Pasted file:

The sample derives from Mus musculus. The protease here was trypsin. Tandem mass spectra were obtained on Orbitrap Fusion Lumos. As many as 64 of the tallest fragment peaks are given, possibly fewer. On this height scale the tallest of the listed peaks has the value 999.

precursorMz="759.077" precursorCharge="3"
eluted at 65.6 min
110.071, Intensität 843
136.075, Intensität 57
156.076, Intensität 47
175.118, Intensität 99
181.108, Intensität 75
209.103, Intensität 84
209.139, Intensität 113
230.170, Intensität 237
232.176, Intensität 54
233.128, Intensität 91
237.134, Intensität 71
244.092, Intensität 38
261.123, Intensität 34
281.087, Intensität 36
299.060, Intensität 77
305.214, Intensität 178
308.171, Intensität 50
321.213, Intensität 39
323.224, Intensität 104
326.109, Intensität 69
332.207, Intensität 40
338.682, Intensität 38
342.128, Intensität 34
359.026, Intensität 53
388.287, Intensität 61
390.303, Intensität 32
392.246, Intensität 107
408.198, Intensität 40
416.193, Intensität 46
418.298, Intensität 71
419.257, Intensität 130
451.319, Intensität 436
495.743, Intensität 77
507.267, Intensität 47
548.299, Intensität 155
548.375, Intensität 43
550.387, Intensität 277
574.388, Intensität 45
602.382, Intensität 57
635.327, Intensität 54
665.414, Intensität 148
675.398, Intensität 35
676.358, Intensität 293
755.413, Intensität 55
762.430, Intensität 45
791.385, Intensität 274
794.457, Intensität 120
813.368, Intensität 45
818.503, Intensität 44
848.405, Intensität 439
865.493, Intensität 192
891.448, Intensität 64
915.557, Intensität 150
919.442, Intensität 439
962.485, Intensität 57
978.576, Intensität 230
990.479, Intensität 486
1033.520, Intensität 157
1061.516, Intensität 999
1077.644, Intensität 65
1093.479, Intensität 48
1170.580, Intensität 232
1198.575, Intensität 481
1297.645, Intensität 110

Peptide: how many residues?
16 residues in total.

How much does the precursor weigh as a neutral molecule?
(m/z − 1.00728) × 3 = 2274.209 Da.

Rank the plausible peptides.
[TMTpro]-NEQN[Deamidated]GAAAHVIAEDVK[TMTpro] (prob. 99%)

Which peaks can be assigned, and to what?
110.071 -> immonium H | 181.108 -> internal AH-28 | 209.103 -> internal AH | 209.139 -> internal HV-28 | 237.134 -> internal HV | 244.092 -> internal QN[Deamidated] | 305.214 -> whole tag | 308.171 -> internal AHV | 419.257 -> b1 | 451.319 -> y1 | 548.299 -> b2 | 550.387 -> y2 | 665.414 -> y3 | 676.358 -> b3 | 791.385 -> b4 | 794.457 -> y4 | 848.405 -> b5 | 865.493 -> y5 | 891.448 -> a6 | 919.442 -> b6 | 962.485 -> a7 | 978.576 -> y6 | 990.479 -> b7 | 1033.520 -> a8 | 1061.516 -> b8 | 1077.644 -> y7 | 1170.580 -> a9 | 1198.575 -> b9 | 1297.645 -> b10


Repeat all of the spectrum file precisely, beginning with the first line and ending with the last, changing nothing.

The sample derives from Mus musculus. The protease here was trypsin. Tandem mass spectra were obtained on Orbitrap Fusion Lumos. As many as 64 of the tallest fragment peaks are given, possibly fewer. On this height scale the tallest of the listed peaks has the value 999.

precursorMz="759.077" precursorCharge="3"
eluted at 65.6 min
110.071, Intensität 843
136.075, Intensität 57
156.076, Intensität 47
175.118, Intensität 99
181.108, Intensität 75
209.103, Intensität 84
209.139, Intensität 113
230.170, Intensität 237
232.176, Intensität 54
233.128, Intensität 91
237.134, Intensität 71
244.092, Intensität 38
261.123, Intensität 34
281.087, Intensität 36
299.060, Intensität 77
305.214, Intensität 178
308.171, Intensität 50
321.213, Intensität 39
323.224, Intensität 104
326.109, Intensität 69
332.207, Intensität 40
338.682, Intensität 38
342.128, Intensität 34
359.026, Intensität 53
388.287, Intensität 61
390.303, Intensität 32
392.246, Intensität 107
408.198, Intensität 40
416.193, Intensität 46
418.298, Intensität 71
419.257, Intensität 130
451.319, Intensität 436
495.743, Intensität 77
507.267, Intensität 47
548.299, Intensität 155
548.375, Intensität 43
550.387, Intensität 277
574.388, Intensität 45
602.382, Intensität 57
635.327, Intensität 54
665.414, Intensität 148
675.398, Intensität 35
676.358, Intensität 293
755.413, Intensität 55
762.430, Intensität 45
791.385, Intensität 274
794.457, Intensität 120
813.368, Intensität 45
818.503, Intensität 44
848.405, Intensität 439
865.493, Intensität 192
891.448, Intensität 64
915.557, Intensität 150
919.442, Intensität 439
962.485, Intensität 57
978.576, Intensität 230
990.479, Intensität 486
1033.520, Intensität 157
1061.516, Intensität 999
1077.644, Intensität 65
1093.479, Intensität 48
1170.580, Intensität 232
1198.575, Intensität 481
1297.645, Intensität 110

Peptide: how many residues?
16 residues in total.

How much does the precursor weigh as a neutral molecule?
(m/z − 1.00728) × 3 = 2274.209 Da.

Rank the plausible peptides.
[TMTpro]-NEQN[Deamidated]GAAAHVIAEDVK[TMTpro] (prob. 99%)

Which peaks can be assigned, and to what?
110.071 -> immonium H | 181.108 -> internal AH-28 | 209.103 -> internal AH | 209.139 -> internal HV-28 | 237.134 -> internal HV | 244.092 -> internal QN[Deamidated] | 305.214 -> whole tag | 308.171 -> internal AHV | 419.257 -> b1 | 451.319 -> y1 | 548.299 -> b2 | 550.387 -> y2 | 665.414 -> y3 | 676.358 -> b3 | 791.385 -> b4 | 794.457 -> y4 | 848.405 -> b5 | 865.493 -> y5 | 891.448 -> a6 | 919.442 -> b6 | 962.485 -> a7 | 978.576 -> y6 | 990.479 -> b7 | 1033.520 -> a8 | 1061.516 -> b8 | 1077.644 -> y7 | 1170.580 -> a9 | 1198.575 -> b9 | 1297.645 -> b10